Unidentified artist, 50 years, 1929
This 1929 poster of Stalin, published by the Red Cross in Stalingrad, is one of the earliest Soviet propaganda posters featuring an image of Stalin and dates to the early days of Stalin’s consolidation of power after the turmoil of the power struggle after Lenin’s death in 1924.
A large bust of Stalin is sketched in red, the symbolic colour of Bolshevism, revolution, blood sacrifice and martyrdom, and of the Russian Orthodox icon. This red is picked up throughout the poster, on the red star on the engine of the train, on the wheels and carriages of trains and tractors, and on the chimneys of industrial buildings busily belching out smoke.
Stalin emerges from scenes of rapid industrialisation, construction, and burgeoning transport networks. The words on the sides of the trains are bread (хлеб), and coal (уголь), the two main thrusts of Bolshevik ambition – feeding the people and modernising the nation.
For a nation that had been left behind by the rest of Europe, these visible signs of modernisation and industrialisation were scenes of great beauty, and proof that Stalin was the correct man to be leading the nation. The Bolsheviks saw overcoming and subduing nature as a key priority in bringing the USSR rapidly into the new world of the 20th century.
The personality cult of Stalin is often seen as beginning in earnest with Stalin’s 50th birthday celebrations on 21 December 1929. This date is interesting because neither the date nor the year correspond with Stalin’s real birthdate, which was 18 December 1878.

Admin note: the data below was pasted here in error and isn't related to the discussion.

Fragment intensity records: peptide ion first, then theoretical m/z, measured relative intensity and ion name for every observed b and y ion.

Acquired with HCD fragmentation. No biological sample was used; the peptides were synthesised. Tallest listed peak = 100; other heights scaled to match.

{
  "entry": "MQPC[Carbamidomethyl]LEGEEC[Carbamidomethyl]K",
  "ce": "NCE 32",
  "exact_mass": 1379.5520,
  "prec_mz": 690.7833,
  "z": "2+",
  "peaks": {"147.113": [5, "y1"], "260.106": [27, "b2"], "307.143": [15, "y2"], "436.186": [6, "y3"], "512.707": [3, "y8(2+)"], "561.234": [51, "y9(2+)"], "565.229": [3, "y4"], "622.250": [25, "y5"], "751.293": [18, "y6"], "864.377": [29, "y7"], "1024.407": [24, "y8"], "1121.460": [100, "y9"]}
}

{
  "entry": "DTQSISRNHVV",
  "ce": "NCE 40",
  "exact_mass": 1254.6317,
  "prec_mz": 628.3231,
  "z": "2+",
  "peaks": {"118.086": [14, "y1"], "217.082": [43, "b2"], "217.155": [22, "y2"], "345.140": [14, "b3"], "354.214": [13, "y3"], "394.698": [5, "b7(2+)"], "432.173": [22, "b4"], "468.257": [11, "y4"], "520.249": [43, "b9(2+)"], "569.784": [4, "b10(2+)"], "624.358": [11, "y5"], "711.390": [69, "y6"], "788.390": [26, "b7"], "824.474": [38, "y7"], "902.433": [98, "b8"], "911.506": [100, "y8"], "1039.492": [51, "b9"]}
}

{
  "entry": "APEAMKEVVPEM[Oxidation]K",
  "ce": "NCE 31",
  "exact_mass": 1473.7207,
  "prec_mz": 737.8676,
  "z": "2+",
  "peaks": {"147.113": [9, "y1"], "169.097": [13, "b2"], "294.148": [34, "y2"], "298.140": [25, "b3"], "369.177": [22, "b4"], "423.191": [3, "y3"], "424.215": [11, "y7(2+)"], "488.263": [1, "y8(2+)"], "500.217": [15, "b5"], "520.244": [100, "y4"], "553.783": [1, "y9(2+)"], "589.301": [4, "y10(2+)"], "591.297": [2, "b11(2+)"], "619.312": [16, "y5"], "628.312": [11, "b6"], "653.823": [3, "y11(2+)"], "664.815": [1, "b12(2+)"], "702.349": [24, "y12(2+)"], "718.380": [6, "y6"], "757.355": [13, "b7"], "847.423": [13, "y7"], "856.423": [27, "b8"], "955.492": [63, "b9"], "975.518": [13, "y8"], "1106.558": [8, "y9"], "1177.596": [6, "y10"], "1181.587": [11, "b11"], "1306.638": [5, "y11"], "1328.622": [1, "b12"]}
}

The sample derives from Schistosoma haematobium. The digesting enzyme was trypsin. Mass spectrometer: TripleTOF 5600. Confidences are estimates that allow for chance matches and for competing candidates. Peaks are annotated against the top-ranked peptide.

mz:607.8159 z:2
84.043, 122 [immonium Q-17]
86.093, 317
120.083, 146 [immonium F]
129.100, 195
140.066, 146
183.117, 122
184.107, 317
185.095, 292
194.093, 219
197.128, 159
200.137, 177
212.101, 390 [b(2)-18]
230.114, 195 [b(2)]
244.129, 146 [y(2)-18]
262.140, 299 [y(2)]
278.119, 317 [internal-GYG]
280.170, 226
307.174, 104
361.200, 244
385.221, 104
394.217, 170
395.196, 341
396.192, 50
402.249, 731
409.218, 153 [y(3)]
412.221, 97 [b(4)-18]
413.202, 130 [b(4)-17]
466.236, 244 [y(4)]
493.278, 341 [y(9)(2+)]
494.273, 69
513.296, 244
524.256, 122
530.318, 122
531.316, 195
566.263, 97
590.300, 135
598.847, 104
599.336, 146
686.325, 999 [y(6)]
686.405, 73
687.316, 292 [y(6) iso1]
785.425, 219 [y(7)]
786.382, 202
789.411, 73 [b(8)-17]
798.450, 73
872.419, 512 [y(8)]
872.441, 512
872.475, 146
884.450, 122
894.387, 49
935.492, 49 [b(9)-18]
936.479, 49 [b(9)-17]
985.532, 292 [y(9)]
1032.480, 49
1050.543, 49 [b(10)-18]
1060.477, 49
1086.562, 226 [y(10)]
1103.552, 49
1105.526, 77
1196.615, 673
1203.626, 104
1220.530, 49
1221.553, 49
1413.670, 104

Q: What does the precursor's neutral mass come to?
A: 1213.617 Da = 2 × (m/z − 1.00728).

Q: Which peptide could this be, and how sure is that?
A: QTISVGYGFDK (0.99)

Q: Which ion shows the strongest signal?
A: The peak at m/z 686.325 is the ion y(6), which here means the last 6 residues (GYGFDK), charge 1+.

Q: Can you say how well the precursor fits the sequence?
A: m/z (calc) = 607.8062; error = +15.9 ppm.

Stalin, for reasons of his own, chose to falsify his birthday, although all of his early records, such as those from his seminary days, clearly show the 1878 date.
By 1929 Stalin had a much firmer grip on the reins of power than in 1928. Perhaps 50th birthday celebrations and the cultic phenomena surrounding them were simply more politically expedient in 1929 than the previous year.
Such creative and expedient use of biographical data came to be a prominent feature of the Stalin era, although it should also be noted that many monarchs today have their birthdays publicly celebrated on a different date to their actual date of birth.
The bottom section of the poster is filled with a brief biographical outline of the major events in Stalin’s Bolshevik biography, from his birth, through his years in the revolutionary underground, to the revolution itself, and beyond to his assumption of the leadership. Bolshevik biographies came to serve the same function as the lives of the saints in the church – they were exemplary and didactic.
Adherence to historical fact was less important than higher moral truths and the lessons to be drawn from a life correctly lived. In the quest for legitimacy for a government that had neither inherited the throne, nor been elected democratically, it was also important to educate the public about the Bolshevik leadership – particularly the new leader, Stalin.
By emphasising Stalin’s Bolshevik credentials, the poster appeals to a sort of ideological legitimacy and is an early step towards developing a cult around the leader, who would partake of the charismatic legitimacy that had been invested in Lenin.
The poster was published by the Russian Red Cross in an era when many Soviet entities were involved in publishing their own posters, and before poster production became centralised and heavily controlled. The text on either side of the poster promotes the Red Cross: “They alone, of all of the toiling masses, stand outside their ranks” and asks the public to strengthen the military-health fund.
Dr Anita Pisch
Anita’s new, fully illustrated book, The personality cult of Stalin in Soviet posters, 1929 -1953, published by ANU Press, is available for free download here, and can also be purchased in hard copy from ANU Press.